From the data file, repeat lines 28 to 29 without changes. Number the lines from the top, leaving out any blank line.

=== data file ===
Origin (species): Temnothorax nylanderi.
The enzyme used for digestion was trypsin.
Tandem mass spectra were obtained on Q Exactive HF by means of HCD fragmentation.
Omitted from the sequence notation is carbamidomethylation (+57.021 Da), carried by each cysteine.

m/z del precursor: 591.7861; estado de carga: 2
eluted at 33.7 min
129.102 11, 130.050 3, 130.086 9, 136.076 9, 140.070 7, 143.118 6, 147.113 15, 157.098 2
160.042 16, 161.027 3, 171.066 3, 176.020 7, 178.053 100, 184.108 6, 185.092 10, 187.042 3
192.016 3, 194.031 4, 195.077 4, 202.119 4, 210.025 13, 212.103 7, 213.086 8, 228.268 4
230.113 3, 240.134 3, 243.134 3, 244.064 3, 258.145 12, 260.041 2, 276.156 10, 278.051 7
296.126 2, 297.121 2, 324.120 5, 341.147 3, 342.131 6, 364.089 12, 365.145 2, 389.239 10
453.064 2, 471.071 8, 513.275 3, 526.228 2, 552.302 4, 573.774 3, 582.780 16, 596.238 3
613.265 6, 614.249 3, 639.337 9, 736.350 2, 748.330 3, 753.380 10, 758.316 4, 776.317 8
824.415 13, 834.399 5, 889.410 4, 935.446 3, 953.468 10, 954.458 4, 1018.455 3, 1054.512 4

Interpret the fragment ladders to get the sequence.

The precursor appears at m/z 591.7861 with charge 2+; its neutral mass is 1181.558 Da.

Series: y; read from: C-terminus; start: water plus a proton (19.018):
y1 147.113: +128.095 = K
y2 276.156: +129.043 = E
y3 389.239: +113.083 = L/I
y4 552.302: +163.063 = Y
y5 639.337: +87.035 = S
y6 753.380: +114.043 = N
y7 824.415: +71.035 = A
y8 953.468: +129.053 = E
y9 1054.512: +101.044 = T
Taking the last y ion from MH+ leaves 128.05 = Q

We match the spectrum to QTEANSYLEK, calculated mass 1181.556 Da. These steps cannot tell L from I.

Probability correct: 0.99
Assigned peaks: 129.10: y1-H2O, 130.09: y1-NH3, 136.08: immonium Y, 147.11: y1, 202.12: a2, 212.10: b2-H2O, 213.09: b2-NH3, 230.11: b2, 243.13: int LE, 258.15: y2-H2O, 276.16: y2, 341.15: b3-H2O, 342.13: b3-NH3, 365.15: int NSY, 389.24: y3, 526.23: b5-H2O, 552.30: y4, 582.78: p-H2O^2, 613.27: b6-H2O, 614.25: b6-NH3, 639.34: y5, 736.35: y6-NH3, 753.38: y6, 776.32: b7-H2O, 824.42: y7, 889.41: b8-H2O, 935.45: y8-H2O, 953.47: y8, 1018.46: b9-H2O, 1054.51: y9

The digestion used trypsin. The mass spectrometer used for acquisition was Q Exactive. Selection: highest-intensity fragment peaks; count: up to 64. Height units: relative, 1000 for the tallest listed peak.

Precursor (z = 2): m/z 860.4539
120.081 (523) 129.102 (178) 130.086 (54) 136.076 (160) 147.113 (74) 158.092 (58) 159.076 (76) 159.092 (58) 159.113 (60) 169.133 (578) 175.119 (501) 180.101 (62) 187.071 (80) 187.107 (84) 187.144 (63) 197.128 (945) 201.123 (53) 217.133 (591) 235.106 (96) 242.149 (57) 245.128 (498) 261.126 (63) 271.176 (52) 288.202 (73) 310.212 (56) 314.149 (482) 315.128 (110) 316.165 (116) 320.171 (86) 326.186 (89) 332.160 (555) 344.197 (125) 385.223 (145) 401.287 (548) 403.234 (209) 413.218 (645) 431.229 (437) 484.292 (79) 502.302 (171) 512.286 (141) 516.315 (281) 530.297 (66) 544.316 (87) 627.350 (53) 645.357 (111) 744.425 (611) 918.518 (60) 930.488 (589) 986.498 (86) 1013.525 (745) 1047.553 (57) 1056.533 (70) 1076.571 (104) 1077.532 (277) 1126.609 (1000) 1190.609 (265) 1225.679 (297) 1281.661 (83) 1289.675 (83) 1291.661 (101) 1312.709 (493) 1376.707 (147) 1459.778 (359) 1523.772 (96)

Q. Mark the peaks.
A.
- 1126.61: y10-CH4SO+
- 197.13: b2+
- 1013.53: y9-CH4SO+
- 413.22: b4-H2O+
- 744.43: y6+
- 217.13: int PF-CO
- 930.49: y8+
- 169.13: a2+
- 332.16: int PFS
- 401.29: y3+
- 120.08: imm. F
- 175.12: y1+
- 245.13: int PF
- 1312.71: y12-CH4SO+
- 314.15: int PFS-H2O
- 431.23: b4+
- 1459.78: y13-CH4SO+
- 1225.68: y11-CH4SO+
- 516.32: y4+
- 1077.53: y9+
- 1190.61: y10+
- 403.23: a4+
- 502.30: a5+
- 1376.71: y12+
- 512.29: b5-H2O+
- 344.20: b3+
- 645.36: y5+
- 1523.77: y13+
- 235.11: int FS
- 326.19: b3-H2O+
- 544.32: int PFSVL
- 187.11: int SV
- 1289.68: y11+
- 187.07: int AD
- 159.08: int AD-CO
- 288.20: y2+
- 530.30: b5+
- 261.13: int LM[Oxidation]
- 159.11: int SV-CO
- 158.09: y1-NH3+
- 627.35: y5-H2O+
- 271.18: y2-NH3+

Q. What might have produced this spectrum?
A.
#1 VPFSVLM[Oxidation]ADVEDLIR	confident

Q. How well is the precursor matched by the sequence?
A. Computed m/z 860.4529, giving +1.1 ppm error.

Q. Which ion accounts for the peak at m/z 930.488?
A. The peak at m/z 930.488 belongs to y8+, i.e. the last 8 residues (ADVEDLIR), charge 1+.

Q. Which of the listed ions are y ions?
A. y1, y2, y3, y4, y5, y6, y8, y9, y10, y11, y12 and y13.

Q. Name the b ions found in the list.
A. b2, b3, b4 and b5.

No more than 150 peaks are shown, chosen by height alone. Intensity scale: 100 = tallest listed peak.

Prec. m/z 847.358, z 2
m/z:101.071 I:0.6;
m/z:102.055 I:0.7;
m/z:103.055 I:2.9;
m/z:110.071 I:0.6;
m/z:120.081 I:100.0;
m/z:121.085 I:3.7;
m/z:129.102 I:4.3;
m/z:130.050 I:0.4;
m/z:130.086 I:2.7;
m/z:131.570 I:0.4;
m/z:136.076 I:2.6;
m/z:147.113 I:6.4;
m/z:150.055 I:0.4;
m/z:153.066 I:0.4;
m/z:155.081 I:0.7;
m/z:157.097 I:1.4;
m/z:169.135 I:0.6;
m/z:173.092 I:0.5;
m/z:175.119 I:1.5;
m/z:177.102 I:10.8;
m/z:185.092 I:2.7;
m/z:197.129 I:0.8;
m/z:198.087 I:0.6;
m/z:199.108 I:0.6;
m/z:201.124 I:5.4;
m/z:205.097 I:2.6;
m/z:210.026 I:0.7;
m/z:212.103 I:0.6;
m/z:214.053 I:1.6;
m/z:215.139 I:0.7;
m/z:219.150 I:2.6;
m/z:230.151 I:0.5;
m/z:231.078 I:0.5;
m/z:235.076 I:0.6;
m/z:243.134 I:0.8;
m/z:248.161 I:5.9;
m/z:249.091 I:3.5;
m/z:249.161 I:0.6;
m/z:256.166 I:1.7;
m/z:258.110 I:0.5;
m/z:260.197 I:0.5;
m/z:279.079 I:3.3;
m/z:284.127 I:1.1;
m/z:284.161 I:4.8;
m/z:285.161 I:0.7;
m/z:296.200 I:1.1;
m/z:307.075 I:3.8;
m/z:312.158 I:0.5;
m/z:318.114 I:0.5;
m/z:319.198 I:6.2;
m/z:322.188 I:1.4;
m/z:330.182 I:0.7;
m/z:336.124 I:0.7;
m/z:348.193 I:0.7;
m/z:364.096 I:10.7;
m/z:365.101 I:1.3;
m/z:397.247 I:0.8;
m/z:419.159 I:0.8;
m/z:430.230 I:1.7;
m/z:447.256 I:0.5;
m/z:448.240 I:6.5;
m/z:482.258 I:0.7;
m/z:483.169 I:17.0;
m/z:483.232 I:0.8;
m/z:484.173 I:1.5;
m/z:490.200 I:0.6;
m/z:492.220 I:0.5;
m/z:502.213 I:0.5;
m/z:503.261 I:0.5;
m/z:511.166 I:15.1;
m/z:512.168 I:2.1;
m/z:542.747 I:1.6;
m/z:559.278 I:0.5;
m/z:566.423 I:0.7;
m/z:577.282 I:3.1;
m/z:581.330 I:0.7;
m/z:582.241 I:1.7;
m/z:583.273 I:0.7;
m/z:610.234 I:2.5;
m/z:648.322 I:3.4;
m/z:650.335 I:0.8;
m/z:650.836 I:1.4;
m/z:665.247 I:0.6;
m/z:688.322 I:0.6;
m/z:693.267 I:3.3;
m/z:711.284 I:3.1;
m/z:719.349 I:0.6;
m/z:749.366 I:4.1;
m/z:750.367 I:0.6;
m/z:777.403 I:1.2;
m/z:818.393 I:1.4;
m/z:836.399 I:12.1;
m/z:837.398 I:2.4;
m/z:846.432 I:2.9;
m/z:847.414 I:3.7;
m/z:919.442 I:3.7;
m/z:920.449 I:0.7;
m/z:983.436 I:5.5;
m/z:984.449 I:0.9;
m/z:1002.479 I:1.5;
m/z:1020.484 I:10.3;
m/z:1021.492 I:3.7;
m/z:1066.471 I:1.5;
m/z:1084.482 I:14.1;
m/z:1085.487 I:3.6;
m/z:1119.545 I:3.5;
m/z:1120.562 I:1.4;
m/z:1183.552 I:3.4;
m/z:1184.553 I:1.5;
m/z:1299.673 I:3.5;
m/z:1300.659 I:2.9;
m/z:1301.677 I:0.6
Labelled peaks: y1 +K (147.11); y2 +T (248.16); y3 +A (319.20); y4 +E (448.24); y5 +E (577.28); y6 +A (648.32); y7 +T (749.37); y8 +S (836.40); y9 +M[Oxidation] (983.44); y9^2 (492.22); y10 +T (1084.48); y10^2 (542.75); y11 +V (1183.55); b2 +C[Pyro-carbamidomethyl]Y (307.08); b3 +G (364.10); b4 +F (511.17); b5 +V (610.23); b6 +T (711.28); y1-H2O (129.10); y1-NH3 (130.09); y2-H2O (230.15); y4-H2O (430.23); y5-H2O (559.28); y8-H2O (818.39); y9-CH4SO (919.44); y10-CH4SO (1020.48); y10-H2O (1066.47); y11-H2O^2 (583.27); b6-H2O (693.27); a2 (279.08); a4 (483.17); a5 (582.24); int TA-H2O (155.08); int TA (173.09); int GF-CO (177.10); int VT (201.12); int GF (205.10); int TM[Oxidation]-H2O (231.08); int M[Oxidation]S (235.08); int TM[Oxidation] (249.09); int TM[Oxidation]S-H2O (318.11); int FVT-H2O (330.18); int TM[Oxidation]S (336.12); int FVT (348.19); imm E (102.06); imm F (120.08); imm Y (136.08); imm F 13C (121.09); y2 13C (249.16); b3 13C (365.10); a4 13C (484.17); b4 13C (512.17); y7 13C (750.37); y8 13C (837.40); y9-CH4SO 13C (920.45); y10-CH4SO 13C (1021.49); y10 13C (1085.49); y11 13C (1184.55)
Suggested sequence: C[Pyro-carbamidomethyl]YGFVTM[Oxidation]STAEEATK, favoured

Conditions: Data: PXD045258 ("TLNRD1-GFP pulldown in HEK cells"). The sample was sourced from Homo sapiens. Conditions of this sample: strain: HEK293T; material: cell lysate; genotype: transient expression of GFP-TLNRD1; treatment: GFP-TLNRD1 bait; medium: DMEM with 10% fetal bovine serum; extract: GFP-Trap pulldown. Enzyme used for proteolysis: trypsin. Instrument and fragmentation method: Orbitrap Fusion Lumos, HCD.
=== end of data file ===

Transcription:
We match the spectrum to QTEANSYLEK, calculated mass 1181.556 Da. These steps cannot tell L from I.

Probability correct: 0.99